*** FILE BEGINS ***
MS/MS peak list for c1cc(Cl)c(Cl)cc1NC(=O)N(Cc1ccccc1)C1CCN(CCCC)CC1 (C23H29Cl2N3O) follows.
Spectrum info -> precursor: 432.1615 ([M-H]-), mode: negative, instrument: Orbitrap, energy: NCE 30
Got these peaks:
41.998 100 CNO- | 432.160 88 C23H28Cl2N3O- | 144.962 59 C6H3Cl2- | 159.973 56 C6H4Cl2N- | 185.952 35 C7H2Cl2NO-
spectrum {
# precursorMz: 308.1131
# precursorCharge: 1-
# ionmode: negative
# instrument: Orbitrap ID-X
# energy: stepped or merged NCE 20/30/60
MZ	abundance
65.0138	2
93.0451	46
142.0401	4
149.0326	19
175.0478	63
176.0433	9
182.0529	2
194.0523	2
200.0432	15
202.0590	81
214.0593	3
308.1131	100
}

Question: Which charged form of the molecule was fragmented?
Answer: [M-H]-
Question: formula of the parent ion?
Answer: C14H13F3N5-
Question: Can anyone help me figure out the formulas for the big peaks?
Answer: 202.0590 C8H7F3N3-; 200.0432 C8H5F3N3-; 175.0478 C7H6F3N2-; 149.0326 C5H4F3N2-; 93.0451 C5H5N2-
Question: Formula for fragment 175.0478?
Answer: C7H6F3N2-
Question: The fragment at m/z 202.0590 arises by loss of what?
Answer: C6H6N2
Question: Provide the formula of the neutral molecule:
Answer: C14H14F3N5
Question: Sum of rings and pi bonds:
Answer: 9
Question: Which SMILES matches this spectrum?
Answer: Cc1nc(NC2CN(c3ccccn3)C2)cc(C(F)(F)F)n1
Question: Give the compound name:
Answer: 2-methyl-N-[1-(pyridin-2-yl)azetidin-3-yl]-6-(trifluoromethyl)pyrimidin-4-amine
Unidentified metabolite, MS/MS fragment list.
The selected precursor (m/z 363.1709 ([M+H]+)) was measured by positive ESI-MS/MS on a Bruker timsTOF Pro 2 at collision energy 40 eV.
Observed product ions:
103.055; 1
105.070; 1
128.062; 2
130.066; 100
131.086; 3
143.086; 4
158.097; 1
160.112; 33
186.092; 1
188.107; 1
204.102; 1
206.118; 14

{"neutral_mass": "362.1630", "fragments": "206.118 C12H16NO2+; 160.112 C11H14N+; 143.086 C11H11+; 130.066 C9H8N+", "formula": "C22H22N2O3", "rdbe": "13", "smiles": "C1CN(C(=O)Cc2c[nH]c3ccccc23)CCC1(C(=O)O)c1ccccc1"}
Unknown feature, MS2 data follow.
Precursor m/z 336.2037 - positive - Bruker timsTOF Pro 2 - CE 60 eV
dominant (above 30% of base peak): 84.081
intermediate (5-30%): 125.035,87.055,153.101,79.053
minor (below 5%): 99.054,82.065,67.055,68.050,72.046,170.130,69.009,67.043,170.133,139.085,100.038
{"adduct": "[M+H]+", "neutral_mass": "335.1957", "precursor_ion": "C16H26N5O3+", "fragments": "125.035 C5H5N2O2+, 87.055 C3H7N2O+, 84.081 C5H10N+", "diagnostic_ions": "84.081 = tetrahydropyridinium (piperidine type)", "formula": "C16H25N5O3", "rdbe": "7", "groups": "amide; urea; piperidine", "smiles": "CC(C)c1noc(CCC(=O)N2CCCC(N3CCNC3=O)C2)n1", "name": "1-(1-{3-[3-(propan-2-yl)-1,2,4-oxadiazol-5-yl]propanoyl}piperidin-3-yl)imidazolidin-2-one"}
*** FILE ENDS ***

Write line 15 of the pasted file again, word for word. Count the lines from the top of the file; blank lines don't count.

149.0326	19